Hedging and Ditching: The Parliament Act 1911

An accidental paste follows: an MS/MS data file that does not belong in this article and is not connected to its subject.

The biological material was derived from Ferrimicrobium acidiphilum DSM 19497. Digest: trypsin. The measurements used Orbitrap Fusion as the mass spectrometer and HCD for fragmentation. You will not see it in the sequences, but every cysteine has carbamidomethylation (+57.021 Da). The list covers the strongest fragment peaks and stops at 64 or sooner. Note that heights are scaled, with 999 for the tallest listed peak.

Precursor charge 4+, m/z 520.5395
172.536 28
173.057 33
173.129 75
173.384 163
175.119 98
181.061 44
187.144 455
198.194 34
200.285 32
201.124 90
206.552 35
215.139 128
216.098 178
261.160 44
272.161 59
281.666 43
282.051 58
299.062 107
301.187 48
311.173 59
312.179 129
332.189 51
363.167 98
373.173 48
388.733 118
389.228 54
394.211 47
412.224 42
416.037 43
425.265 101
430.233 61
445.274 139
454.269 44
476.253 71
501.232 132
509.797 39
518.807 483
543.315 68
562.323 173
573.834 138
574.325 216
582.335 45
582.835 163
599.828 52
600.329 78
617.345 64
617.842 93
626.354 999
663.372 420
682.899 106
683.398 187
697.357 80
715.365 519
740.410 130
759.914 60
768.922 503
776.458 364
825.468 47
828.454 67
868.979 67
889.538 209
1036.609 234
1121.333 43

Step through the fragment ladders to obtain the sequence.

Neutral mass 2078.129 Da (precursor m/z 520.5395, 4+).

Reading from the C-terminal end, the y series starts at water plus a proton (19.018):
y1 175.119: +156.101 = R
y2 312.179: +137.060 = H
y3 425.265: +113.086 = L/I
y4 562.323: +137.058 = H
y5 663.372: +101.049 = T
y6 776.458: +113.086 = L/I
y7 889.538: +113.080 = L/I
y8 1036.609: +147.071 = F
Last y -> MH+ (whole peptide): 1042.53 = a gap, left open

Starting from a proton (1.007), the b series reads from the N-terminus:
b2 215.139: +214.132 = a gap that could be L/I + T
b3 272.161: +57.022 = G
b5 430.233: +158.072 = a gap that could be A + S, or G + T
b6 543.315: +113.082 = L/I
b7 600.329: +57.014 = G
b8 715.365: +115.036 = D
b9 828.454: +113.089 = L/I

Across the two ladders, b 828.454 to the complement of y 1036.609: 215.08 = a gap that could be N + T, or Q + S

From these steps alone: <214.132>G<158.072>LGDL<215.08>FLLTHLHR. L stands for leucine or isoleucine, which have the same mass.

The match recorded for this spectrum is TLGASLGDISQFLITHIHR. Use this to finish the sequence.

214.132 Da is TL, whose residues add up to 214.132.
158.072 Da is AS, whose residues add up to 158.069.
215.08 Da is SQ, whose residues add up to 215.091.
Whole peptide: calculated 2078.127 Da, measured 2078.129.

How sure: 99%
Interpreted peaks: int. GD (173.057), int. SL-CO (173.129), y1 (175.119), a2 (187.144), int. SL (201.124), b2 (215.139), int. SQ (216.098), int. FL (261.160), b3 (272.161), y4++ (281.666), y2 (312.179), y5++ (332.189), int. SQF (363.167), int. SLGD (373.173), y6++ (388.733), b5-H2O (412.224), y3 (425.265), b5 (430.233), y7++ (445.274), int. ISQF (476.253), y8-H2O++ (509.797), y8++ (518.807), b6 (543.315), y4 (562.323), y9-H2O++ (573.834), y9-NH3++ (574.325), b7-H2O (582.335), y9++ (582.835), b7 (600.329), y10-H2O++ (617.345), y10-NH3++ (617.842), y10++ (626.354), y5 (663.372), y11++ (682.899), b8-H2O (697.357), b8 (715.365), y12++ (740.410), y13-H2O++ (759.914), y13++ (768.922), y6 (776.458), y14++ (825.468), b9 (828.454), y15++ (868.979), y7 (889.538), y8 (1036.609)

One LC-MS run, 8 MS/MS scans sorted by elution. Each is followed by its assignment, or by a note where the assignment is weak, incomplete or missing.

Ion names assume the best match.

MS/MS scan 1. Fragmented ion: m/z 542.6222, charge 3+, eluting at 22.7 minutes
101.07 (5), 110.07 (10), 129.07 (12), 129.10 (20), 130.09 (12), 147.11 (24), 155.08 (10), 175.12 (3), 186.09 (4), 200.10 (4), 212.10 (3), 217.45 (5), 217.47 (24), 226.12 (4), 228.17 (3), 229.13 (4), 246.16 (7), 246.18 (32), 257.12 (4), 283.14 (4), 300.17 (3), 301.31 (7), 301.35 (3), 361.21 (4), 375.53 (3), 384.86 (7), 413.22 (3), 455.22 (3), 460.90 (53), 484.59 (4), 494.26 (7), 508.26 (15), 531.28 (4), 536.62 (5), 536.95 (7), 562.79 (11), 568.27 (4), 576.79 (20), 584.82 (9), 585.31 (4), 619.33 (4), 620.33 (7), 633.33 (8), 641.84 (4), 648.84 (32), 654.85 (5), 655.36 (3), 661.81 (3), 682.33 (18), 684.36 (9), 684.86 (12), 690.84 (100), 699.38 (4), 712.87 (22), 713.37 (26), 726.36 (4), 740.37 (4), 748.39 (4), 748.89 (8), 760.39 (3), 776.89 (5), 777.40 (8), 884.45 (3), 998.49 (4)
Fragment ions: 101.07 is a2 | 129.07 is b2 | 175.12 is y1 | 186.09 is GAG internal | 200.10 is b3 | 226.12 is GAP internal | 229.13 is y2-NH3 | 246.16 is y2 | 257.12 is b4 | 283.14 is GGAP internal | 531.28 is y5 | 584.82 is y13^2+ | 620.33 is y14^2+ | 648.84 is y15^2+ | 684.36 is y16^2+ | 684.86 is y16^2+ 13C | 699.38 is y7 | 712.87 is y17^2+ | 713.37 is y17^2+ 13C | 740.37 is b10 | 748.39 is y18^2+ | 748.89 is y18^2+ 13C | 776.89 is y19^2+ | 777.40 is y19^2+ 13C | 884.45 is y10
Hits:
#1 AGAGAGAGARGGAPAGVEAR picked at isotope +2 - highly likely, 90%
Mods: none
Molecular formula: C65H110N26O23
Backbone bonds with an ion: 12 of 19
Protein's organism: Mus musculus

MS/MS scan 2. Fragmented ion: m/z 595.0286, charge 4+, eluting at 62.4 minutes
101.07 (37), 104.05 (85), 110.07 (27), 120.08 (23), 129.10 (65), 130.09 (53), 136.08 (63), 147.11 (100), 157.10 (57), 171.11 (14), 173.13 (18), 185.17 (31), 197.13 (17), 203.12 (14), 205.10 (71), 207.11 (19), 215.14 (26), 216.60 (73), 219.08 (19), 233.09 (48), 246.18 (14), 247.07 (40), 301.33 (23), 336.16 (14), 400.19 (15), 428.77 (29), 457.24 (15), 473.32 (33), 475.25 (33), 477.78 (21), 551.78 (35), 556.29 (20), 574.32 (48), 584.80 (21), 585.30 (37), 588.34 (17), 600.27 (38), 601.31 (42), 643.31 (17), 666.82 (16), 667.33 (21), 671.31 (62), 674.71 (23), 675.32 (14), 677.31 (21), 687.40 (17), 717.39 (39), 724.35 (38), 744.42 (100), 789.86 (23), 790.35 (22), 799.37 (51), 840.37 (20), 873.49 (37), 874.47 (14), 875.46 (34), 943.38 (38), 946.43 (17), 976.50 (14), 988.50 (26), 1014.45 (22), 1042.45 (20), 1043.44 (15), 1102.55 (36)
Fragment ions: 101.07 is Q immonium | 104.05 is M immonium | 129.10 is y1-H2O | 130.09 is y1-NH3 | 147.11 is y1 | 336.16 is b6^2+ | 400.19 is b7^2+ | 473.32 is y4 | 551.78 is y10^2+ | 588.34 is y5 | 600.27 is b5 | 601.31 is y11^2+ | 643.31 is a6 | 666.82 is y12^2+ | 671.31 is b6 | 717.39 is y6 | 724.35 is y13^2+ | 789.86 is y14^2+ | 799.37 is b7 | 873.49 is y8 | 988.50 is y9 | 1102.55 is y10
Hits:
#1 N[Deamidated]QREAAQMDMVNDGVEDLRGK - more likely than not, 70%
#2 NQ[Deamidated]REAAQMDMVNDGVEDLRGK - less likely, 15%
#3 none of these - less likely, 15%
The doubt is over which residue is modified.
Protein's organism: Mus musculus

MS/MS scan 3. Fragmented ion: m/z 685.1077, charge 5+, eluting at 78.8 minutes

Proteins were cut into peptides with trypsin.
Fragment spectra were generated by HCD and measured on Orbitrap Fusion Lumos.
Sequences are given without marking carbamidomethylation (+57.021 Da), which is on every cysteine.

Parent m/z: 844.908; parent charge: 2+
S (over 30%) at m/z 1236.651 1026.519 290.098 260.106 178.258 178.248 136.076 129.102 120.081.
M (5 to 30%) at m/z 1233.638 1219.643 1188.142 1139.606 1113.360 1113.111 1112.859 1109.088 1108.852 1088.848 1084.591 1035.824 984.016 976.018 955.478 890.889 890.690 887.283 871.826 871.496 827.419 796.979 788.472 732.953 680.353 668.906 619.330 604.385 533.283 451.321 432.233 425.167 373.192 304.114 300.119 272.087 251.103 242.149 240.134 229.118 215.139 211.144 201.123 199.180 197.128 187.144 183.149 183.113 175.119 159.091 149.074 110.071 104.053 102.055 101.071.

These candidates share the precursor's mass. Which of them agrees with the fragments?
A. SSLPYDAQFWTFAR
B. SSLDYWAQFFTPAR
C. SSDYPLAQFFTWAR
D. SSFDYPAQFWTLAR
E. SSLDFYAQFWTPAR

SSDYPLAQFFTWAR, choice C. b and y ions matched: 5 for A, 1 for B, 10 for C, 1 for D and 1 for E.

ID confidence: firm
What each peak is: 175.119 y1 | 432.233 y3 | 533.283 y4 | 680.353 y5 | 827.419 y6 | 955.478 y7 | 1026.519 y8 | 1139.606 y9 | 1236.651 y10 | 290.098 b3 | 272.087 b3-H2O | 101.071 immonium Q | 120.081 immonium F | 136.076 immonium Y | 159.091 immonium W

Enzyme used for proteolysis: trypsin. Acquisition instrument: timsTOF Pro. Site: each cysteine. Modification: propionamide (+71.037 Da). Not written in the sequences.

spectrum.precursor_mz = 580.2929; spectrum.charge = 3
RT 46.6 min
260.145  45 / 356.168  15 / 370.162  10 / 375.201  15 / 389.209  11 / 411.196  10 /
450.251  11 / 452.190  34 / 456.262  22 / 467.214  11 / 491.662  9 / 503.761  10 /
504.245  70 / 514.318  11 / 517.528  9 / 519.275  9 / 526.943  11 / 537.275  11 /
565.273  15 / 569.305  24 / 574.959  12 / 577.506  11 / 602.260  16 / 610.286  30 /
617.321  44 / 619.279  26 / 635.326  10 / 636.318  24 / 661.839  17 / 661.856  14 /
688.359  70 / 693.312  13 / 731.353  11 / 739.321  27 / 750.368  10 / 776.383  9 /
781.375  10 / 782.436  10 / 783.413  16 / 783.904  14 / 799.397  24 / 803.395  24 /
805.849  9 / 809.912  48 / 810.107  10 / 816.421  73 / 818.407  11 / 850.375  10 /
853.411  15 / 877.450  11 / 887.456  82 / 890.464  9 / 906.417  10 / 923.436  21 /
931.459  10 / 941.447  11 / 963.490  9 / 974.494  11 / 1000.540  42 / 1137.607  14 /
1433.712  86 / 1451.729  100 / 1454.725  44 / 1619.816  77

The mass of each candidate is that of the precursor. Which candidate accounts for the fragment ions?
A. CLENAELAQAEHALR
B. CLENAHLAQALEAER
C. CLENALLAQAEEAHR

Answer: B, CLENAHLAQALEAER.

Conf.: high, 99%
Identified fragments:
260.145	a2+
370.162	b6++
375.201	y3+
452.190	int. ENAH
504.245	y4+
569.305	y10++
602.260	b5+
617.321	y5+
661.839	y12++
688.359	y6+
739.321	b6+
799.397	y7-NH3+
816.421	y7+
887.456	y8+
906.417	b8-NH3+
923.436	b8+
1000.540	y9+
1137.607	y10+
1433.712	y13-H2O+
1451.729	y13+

The Parliament Act 1911 is a short act of parliament, which had a profound effect on constitutional and political legislation in the 20th century. The purpose of the Parliament Act was very clear: to limit the power of the house of lords to impede the programme of a government with a majority in the house of commons. The act achieved this by introducing three innovations: (1) it put on the statute book the primacy of the house of commons over financial legislation; (2) the house of lords' absolute veto over legislation in most areas was replaced by a suspensory veto of approximately two years; (3) the act reduced the maximum duration of a parliament from seven years to five. But at the start of the parliament, in 1906, it was not clear that this programme would prevail: its enactment over alternative proposals was helped by a combination of the leadership of Campbell-Bannerman and Asquith, political conflict, electoral and parliamentary arithmetic, and the politics of the Irish question. The Parliament Act fundamentally and irreconcilably altered the legislative process in the United Kingdom, whilst arguably leaving the de facto constitutional position unchanged. In doing so, it facilitated a century of constitutional legislation.